Monday, February 21, 2011

Ours at Last: Adoption Day for Reilly

At last the day came! Doggie Adoption Day!

The dog we've been praying for since Molly died on January 7th. No, it doesn't sound very long, and I thought it'd take more time for me to start the process of looking for a new dog. I mean, when you've had the best dog ever, then what? You pray. And when a good thing falls through after that, then what? You pray more. And then you wait. You pray and wait. Wait and pray. And then, that answer to prayer finally comes. For us, it came in the form of a purebred Golden Retriever named Murphy (his previous name).

We quickly renamed him Reilly. Reilly means "courageous." His name reminds me of the courage it took to walk Molly through her last days. It took courage for this dog's previous owner and her 11-year-old son to put him up for adoption. "Murphy" had been a gift from her dying father a year ago, but the new landlord had a no-dog policy. (Ironically, Reilly is scared of Sarah's fish.) And perhaps, God willing, Reilly will give hope and courage to many suffering and lonely people someday when we do Therapy visits together.)

Saturday, February 19th, was the big day. It was more than eventful:

1. From 10 a.m. till noon, we had Joel's birthday party with 7 other boys at a place called Lunar Golf at a local mall. Then we took them to Chick Fil-A. He was one happy boy. I felt unusually weak and had a gripping headache, but adrenaline was a grace in the moment.
2. When we got home from the party, I immediately discovered a complication from surgery that I thought would send me back to the ER. There I was, looking at the clock, lying in bed at 1:03 pm, freaking out that I'm having massive blood loss AND I'm supposed to be getting this dog in two hours in Pennsylvania. I called the doctor and he said it wouldn't be an emergency unless I lost a lot more blood or my blood pressure went to 90/60. It was on the high side(146/98) from all the nerves, I guess. The doctor said it was a hard call, but he advised I go to PA, keep drinking a lot of water, and take it easy.
3. I rode in the back seat of the van with Joel, feet propped up on him with a pillow. Paul and Sarah were up front, Ben and Dee in the middle. If Ben rides in the van, you know it's a big deal.
4. When we got to the adoption center/pet store, we happened to be parked right next to the previous owner. She got out slowly, her son even more slowly. I didn't see the dog at first. I greeted the lady; her son wouldn't make eye contact; the wind was whipping us like a cold towel in the face. And then I saw the dog. Beautiful! Strong! Active! Friendly! I kept saying, "He's gorgeous! Oh, my! He is beautiful!"

But I was also rushing into the pet store to get in out of the cold and to use the restroom. Some things just can't wait. This was not the scenario I had imagined for this occasion. Just the opposite. In my mind, we would have a long talk about him, together, maybe walk with him, me asking questions about all his little habits, likes, dislikes. How her son was doing today. How she was feeling. But the reality was: a very preoccupied me in the bathroom where a demon cat was being caged, me hoping I wouldn't get an allergy or claw attack by it, people waiting for my signature as the adoptive owner, crowded store, customers, animals. Overstimulation at every turn.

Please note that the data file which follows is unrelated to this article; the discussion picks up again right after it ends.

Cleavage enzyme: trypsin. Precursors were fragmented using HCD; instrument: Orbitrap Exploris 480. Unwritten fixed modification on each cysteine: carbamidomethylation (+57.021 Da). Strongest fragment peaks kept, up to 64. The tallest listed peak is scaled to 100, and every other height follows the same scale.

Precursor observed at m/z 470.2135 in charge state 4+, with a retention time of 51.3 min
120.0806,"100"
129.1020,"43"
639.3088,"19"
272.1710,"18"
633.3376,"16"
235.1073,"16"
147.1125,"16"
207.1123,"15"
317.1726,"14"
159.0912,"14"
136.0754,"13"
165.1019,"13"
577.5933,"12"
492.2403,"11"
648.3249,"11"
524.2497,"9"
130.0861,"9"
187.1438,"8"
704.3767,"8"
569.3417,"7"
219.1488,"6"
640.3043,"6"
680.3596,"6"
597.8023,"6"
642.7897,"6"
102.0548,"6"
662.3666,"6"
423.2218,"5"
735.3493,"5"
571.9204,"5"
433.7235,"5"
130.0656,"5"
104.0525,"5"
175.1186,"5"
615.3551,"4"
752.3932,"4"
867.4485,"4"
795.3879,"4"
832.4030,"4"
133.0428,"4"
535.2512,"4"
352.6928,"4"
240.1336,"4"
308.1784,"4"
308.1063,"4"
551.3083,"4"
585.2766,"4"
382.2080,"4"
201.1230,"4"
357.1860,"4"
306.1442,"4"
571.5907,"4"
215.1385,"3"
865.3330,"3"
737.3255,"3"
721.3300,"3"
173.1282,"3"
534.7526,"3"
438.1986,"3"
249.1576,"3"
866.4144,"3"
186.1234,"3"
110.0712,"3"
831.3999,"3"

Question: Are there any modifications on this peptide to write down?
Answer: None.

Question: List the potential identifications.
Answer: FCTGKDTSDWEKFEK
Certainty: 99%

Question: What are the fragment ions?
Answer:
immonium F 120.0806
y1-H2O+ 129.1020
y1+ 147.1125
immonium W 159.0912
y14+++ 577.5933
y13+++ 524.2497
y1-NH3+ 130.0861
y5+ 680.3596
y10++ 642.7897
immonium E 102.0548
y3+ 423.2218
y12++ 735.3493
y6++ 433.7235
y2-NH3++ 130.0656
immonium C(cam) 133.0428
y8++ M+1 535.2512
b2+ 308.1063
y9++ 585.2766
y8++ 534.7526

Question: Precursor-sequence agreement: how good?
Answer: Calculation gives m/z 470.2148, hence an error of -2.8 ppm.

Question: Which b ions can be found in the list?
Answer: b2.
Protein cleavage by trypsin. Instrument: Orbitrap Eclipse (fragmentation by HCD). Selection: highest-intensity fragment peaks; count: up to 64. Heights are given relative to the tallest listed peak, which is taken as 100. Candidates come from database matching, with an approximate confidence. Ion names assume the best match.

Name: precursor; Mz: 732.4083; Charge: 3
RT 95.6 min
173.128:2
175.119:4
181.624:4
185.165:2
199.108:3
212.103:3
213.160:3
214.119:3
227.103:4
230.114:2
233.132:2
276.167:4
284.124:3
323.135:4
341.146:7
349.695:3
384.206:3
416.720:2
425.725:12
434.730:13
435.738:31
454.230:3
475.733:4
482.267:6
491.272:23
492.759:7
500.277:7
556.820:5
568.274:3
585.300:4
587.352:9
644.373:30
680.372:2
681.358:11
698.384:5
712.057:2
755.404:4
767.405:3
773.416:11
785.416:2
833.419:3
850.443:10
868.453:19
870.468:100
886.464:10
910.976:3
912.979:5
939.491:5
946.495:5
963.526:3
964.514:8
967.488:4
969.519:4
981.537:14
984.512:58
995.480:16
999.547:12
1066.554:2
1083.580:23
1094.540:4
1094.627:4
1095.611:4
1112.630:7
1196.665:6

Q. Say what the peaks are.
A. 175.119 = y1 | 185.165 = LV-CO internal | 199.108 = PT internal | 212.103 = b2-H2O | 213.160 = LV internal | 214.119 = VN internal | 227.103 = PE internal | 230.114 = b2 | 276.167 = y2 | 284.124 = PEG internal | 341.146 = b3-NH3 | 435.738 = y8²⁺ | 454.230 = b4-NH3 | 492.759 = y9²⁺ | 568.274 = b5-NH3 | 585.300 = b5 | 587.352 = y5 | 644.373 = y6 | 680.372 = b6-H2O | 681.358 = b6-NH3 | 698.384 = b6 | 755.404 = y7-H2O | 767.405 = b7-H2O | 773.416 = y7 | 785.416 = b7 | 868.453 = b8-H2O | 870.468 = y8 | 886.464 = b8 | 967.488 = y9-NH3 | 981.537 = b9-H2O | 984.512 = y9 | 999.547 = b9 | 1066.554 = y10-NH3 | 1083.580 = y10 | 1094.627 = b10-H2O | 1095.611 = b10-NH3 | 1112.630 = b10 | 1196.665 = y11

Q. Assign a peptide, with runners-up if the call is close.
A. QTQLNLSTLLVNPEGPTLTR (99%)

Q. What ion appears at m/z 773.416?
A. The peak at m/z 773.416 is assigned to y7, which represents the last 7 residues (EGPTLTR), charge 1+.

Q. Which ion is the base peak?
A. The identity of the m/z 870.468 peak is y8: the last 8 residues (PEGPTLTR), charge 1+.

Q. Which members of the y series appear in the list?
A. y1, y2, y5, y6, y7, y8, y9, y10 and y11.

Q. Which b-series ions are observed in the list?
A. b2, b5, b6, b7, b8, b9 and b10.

There was so much I wanted to say to comfort the woman giving him up, whose son sat cross-legged on the tile floor, petting the dog when he'd whisk by on Ben's leash. But when I finally could, I hugged the woman and just barely managed to say, "Thank you! I know this must be so hard for you." She broke down crying, nodding. I cried. Her son cried. Sarah cried. I said to the boy, "I am so sorry," and he said, "It's not YOUR fault! It's the LANDLORD'S fault I can't keep my cute little puppy." (This 74-pound "little puppy"!) I assured them we would take good care of Murphy. We asked the boy if he'd like us to take a picture of him. He said, "Yes!" and begged us to email them right away. Poor kid. I said, "I wish you could keep him, too, and that we could find another one as great as him."
5. The pet store was located on a busy road, and the dog had only a thin leash and narrow collar. We'd be replacing those ASAP. The only person I trusted to be strong enough for him was Ben. So Ben took him out to do biz and Paul pulled up the van. We all piled in. Reilly loved us all instantly, going from person to person,
not licking obnoxiously, just sort of nuzzling each of us. I felt complete. The ears did it for me.
It was the feeling I'd been waiting for a long time. I whispered a prayer of thanks to God for filling the void in my life with this golden gem. Reilly rode calmly all the way home, occasionally making his rounds to get to know his new family. I don't think he ever looked back for the old family.

6. Reilly had not been brushed well for a long time. He shed all over us. Big time.
After a good brushing...

7. Paul and Reilly hit it off immediately. Paul has not been an enthusiastic dog person until recently. But in the past couple of weeks, he has been watching dog shows on TV, telling us all about training, and setting up sleeping quarters for him (ie bathroom the first night, crate the second).

8. We took pictures all the way home.

9. The lady had warned us to watch out: "He loves pens." I'm thinking, "Perfect. He has a penchant for pens." But so far, I have not seen him try to get hold of one.

He's got a hold on our hearts, though. That's for sure.

-------more later------


Robin said...

Congratulations! He is precious. Golden Retrievers are fantastic. They have wonderful spirits of generosity. Hope all goes well as everyone gets used to each other!

Laurie said...

Sweetness indeed!
Boy, oh boy!!!